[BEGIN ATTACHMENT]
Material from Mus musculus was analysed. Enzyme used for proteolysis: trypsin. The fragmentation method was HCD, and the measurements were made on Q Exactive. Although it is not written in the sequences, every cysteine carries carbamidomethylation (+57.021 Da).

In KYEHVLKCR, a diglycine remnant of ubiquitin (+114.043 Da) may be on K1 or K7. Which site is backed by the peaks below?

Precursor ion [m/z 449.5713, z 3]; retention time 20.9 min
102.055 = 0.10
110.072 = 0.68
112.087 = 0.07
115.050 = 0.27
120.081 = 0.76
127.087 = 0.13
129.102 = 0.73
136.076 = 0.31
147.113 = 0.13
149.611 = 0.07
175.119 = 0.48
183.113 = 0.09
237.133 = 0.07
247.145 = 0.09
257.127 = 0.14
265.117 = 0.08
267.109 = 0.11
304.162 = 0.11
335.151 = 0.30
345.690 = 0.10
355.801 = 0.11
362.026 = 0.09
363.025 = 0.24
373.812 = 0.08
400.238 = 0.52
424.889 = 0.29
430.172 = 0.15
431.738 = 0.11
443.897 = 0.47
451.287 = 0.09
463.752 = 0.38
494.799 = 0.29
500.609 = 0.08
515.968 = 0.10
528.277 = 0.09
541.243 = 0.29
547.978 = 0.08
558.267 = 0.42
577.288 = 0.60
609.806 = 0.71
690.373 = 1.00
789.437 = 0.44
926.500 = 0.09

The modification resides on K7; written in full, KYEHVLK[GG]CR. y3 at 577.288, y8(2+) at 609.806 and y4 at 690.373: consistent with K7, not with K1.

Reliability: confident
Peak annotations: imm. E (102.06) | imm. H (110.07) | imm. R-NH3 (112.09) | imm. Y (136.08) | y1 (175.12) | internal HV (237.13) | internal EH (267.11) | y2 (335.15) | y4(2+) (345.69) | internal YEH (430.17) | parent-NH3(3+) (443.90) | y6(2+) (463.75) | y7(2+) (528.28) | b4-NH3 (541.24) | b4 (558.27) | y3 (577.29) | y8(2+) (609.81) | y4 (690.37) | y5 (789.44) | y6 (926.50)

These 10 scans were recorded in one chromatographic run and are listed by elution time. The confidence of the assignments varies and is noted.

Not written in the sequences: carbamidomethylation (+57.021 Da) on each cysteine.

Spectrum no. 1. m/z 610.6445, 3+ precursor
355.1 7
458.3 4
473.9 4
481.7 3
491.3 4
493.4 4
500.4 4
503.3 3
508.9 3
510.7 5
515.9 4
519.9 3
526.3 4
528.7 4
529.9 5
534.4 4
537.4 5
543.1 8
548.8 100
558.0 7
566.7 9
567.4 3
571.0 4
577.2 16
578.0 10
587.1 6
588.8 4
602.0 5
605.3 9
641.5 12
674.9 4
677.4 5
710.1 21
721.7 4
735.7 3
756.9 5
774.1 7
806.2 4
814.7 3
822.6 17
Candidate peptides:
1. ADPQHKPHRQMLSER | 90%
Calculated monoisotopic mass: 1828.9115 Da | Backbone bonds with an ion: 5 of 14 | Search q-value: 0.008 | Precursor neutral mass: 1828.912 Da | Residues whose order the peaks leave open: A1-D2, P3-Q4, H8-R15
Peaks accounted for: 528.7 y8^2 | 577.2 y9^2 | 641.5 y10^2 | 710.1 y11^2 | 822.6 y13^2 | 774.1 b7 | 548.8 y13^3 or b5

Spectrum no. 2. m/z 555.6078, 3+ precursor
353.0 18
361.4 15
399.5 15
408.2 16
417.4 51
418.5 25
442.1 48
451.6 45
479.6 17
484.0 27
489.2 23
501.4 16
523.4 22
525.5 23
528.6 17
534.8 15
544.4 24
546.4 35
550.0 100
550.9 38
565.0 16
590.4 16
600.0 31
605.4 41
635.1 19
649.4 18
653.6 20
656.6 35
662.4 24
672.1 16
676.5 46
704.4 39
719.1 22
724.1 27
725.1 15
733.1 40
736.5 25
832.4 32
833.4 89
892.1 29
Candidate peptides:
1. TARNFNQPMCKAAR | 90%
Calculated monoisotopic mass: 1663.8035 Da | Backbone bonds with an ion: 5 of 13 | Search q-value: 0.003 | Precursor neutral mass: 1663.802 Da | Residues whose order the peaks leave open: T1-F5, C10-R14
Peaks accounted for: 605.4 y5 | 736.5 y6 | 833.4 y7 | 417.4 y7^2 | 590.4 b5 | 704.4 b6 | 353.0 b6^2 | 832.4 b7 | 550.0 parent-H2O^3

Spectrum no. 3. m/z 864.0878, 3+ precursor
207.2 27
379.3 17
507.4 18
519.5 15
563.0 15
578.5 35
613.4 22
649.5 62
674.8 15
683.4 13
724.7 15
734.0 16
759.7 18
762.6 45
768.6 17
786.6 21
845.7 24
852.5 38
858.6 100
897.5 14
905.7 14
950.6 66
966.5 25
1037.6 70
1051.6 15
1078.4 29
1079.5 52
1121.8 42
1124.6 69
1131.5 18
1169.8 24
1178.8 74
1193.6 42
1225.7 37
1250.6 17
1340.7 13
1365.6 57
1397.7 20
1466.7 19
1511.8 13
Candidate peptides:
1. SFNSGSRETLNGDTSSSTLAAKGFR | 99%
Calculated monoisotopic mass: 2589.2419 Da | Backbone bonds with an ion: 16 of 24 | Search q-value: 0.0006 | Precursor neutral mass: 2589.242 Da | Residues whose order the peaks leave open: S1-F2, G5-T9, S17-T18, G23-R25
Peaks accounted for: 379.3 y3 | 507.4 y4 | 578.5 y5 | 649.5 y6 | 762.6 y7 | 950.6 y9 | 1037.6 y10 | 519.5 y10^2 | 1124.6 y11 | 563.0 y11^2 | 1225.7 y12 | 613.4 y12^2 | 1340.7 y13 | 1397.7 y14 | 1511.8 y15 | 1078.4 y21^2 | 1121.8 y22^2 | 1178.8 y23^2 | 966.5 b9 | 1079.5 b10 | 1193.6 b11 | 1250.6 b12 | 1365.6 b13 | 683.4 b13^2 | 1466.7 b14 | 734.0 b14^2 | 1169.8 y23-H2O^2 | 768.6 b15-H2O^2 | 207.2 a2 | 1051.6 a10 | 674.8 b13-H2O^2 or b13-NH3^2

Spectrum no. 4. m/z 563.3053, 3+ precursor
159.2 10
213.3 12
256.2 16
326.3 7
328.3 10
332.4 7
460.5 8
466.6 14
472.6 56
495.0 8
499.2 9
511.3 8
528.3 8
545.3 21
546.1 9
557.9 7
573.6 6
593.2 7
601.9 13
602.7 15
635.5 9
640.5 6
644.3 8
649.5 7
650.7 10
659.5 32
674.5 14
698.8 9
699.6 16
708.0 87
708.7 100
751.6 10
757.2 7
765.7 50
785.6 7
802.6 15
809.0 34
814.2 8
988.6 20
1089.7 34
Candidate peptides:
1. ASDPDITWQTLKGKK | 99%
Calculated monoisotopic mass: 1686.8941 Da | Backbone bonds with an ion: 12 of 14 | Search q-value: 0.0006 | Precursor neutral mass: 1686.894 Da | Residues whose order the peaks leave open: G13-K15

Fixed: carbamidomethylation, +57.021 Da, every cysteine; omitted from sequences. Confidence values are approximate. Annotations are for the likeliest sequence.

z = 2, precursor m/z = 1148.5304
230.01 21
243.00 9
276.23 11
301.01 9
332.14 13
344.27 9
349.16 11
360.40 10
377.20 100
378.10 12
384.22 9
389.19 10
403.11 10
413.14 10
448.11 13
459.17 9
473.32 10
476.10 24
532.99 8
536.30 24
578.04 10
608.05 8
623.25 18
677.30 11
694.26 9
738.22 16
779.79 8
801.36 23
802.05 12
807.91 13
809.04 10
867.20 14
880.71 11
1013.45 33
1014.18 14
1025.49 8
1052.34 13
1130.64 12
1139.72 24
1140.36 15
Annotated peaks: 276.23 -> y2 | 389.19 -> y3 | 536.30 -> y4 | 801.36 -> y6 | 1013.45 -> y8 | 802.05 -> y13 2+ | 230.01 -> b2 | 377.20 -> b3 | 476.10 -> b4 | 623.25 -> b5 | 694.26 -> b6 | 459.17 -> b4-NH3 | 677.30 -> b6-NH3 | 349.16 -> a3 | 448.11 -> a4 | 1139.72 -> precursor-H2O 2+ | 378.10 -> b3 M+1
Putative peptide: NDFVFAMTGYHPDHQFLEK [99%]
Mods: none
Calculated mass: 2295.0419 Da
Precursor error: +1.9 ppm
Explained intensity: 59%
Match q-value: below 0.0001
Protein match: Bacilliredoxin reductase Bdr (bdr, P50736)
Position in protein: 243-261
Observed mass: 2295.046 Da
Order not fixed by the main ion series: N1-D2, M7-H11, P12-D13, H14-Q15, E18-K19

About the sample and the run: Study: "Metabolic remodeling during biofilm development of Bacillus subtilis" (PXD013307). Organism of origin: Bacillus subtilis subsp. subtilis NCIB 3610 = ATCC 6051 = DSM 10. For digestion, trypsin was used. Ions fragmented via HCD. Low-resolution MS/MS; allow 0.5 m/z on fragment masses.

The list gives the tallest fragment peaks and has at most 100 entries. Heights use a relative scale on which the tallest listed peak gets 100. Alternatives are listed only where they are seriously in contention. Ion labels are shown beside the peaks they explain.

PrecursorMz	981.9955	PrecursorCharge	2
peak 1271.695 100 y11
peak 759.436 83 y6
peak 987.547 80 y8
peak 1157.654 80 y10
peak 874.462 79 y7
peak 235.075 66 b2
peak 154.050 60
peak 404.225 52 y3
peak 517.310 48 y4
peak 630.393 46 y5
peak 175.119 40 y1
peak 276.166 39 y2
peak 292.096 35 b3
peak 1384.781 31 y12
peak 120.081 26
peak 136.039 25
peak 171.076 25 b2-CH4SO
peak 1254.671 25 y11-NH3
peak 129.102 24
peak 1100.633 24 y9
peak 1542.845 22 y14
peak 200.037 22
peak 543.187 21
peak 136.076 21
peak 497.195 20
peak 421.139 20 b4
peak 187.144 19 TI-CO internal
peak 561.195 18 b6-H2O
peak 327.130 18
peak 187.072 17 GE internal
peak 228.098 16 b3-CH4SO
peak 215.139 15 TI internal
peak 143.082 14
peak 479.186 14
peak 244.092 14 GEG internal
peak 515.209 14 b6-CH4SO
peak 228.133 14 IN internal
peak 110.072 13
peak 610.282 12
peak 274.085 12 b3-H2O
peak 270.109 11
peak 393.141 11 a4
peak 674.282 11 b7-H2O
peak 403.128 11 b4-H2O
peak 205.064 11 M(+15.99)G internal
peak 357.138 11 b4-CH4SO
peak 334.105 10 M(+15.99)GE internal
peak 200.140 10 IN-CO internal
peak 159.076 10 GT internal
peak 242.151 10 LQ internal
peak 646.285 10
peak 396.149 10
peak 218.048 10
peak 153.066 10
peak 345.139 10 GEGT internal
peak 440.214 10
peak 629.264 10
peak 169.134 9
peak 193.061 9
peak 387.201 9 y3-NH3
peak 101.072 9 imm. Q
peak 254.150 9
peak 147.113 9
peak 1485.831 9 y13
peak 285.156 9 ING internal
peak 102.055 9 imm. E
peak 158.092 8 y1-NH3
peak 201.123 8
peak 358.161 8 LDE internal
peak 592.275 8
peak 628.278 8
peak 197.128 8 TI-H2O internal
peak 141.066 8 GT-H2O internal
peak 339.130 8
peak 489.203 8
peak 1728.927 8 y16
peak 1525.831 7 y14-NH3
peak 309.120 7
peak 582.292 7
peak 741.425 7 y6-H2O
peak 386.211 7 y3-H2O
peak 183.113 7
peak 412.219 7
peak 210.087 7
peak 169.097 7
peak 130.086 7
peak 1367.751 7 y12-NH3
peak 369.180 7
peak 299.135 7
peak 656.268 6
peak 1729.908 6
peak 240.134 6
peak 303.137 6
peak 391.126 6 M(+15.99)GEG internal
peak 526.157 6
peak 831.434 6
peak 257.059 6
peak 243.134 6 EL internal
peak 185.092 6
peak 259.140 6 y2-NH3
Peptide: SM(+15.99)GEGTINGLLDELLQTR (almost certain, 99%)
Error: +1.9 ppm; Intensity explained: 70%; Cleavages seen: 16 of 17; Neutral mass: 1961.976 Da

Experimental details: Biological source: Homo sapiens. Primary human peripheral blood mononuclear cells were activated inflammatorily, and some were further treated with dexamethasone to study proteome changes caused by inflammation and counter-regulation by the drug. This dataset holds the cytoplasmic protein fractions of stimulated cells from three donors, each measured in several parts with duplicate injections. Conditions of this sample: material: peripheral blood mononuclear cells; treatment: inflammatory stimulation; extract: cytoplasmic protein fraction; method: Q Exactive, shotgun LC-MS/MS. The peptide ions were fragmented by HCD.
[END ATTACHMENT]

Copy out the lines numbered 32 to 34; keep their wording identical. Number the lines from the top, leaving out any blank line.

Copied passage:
443.897 = 0.47
451.287 = 0.09
463.752 = 0.38